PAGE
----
Sketches: Rest of Undefined Variables

Undefined Variables, the book

This is the last batch of sketches from a sketchbook I carried with me (theme: Undefined Variables).

I’ve got two more tiny leather-bound sketchbooks like these but I may take a break from this style of book for a bit. I’ll pick it up again when I think of another programming concept that I can translate into a sketch style.

I also need to get the proper pen(s) again. I’ve been using the “soft” variant pen for these last ones for a change, and it’s much more like a brush pen. This paper is heavily textured which makes the soft nib catch more easily.

Mai Tai

Mai Tai

Oktoberfest

Oktoberfest

Chavela

Chavela

Norway

Norway

Cabin

Cabin

Coffee

Coffee

Barbecue

Barbecue

String lights

String lights

Purse

Purse

Gallery

Gallery

Ukulele

Ukulele

Backpack

Backpack

Live Painting for Cinequest 2017: Elevate

Elevate: Day 13

Elevate: Day 13

During the Cinequest Film & VR Festival, I’m one of three “live painting” artists for Phantom Galleries along with Brandon Anderton and Fernando Amaro Jr. (Force129). We each started a painting that we’ll complete over the course of the Cinequest Festival, to be completed on the final day at the closing party.

When I thought of the theme, “Elevate”, I thought about how people express themselves with gestures. I picked a movie for each of the 13 days of Cinequest to be represented here by gestures from one of their characters. I’ll update this daily with the current progress as well as information about which movies are represented. By March 12th, this will contain them all. Enjoy!

By the way: if you enjoy my work, sign up for my art newsletter and I’ll keep you up to date on my new works and exhibits!

Elevate legend of movies

Elevate legend of movies

Peace, Love, and Understanding series

All four Peace, Love, and Understanding illustrations

All four Peace, Love, and Understanding illustrations

I made a few more three-panel illustrations with the phrase “Peace, Love, and Understanding” spelled out across tattoos. Not too much story on these; I mostly picked it as an excuse to draw different people and to think through the meaning of tattoos. “Peace” and “Love” are pretty easy to incorporate into tattoos…but “Understanding”? Much more difficult. The best I could do on that one was either including it in a longer phrase, or taking the education angle. It was getting quite challenging to not repeat tattoo locations too.

Peace, Love, and Understanding I • 2016

Peace, Love, and Understanding I • 2016

Peace, Love, and Understanding II • 2017

Peace, Love, and Understanding II • 2017

Peace, Love, and Understanding III • 2017

Peace, Love, and Understanding III • 2017

Peace, Love, and Understanding IV • 2017

Peace, Love, and Understanding IV • 2017

 

Bel Bacio Featured Artist for February

What you see when you walk into Bel Bacio this month

What you see when you walk into Bel Bacio this month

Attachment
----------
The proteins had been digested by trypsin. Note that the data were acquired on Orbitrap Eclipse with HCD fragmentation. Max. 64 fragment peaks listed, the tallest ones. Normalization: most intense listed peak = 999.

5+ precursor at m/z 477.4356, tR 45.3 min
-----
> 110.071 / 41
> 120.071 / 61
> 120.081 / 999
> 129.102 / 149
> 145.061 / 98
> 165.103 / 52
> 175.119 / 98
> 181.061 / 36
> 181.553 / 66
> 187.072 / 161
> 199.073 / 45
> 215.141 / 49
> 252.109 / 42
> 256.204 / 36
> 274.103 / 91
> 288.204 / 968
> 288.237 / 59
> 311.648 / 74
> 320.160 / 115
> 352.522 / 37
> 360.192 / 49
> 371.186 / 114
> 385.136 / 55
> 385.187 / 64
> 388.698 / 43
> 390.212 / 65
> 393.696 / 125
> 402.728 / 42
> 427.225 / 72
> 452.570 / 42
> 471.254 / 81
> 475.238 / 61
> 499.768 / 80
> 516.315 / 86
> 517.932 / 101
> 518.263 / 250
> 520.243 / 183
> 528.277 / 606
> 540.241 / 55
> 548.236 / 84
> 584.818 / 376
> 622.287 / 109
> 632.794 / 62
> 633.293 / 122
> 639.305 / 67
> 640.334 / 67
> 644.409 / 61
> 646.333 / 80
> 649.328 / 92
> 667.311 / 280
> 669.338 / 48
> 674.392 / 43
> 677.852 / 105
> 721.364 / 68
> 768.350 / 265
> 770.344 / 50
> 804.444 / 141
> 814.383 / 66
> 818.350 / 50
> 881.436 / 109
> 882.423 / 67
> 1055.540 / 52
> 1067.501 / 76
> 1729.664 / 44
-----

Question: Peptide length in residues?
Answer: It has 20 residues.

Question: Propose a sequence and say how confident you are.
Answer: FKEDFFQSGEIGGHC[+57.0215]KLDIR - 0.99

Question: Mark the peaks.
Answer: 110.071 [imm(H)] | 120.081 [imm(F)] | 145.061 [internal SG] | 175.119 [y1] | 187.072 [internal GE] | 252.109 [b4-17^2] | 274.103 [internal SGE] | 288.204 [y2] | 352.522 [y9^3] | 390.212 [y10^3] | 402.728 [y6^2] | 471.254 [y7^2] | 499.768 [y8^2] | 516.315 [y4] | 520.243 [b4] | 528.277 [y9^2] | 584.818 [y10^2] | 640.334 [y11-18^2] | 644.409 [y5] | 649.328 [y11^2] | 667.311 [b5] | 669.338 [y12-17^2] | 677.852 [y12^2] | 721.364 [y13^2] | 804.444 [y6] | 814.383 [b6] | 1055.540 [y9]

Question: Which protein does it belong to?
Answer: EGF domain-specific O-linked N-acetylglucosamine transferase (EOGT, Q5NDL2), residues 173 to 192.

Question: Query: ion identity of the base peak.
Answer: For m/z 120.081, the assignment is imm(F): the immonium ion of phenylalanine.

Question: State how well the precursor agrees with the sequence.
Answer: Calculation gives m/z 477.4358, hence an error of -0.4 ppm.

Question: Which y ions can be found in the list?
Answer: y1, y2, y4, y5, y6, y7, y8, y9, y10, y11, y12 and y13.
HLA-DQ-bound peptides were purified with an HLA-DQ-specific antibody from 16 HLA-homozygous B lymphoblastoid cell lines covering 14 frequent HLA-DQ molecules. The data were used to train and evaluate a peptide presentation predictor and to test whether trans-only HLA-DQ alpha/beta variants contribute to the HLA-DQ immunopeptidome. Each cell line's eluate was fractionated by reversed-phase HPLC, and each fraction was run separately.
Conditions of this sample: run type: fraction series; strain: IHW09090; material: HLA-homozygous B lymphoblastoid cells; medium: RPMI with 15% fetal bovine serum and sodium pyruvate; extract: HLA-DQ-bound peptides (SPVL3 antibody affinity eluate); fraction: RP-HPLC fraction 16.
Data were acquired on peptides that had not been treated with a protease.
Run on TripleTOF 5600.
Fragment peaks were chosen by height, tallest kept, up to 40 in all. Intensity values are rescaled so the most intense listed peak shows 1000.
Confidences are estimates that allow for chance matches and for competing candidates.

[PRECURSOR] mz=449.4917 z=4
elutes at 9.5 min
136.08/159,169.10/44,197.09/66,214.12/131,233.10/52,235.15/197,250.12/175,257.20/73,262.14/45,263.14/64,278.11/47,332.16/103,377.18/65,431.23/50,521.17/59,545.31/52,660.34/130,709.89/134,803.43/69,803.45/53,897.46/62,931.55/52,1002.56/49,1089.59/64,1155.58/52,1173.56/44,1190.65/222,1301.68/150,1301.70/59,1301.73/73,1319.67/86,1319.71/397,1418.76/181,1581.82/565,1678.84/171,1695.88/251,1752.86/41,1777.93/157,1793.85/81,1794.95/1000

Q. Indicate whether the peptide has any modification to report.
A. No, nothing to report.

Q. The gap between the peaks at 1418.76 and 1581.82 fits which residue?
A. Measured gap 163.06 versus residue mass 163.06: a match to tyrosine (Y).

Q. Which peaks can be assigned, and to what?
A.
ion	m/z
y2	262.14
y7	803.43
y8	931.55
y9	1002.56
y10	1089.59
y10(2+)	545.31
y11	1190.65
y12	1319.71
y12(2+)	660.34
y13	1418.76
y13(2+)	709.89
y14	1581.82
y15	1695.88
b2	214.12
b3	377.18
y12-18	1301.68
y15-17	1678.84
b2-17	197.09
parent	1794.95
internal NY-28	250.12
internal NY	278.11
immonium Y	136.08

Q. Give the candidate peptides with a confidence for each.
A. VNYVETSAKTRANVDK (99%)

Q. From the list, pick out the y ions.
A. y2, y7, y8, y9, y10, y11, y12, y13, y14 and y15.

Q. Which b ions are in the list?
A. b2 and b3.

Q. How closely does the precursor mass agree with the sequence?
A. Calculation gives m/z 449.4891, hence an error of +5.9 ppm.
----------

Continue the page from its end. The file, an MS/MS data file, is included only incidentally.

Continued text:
I just finished hanging a dozen pieces of art at Bel Bacio coffee shop in San Jose’s Little Italy. There’s an entrance wall and a front room with three walls (and a window), so I chose a mix of paintings, illustration, and prints for each of the four walls. I matched nearby colors wherever possible and grouped them together in four themes:


The "pleasant outing" wall

The “pleasant outing” wall

The "working man" wall

The “working man” wall

The "focus on photography" wall

The “focus on photography” wall

Re-paint: The Rooster’s Crown

The Rooster's Crown • 12.5" x 29"

The Rooster’s Crown • 12.5″ x 29″

This is the last of 6 calendars I’ve re-painted with Chinese folktales in time for the Lunar New Year 2017. While it’s the Year of the Rooster, I’ve heard that the Chinese calendar alternates masculine and feminine years so it is more accurately the Year of the Hen. A fire hen, at that!

This calendar’s story is about how the rooster got his crown. In the early days of the earth, there were nine suns which scorched the plants and cause people to live in caves. A famous archer, Yi, shoots down eight of the suns using a pond’s reflection. The ninth sun goes into hiding, casting the land into darkness. The rooster is the only one who can coax it to come back out, and for that, he is granted his crown (comb).

Like the sheep calendar, this one has oversize flowers too. There’s also a little lazy duplication in the green plants by the chicks where the same art is copied and resized slightly. I also ended up painting out extraneous plants along the top and side edges to balance out the composition better.

Original calendar

Original calendar

Background colored

Background colored

Water added, branch removed

Water added, branch removed

Re-paint: The Farmer’s Fence

The Farmer's Fence • 12.5" x 30"

The Farmer’s Fence • 12.5″ x 30″

This calendar re-paint is about a story of a farmer who loses a sheep because a wolf snuck through a broken part of a fence. His neighbors tell him he should fix the fence, but he is too focused on the loss of the sheep. The next night, the wolf returns and he loses more sheep. It is a cautionary tale about not dwelling on the past.

This calendar features an odd visual quirk I noticed on some of them – the sense of proportion gets really odd with the foliage. The flowers in the midground are massive. I imagine the calendar designs are just combining pieces of illustrations. On the Rooster calendar, it’s pretty clear these are different illustrations combined together.

I opted to paint similar flowers at a more accurate scale by the resting sheep. That area originally had italicized text in a similar color scheme that read “Good Luck!”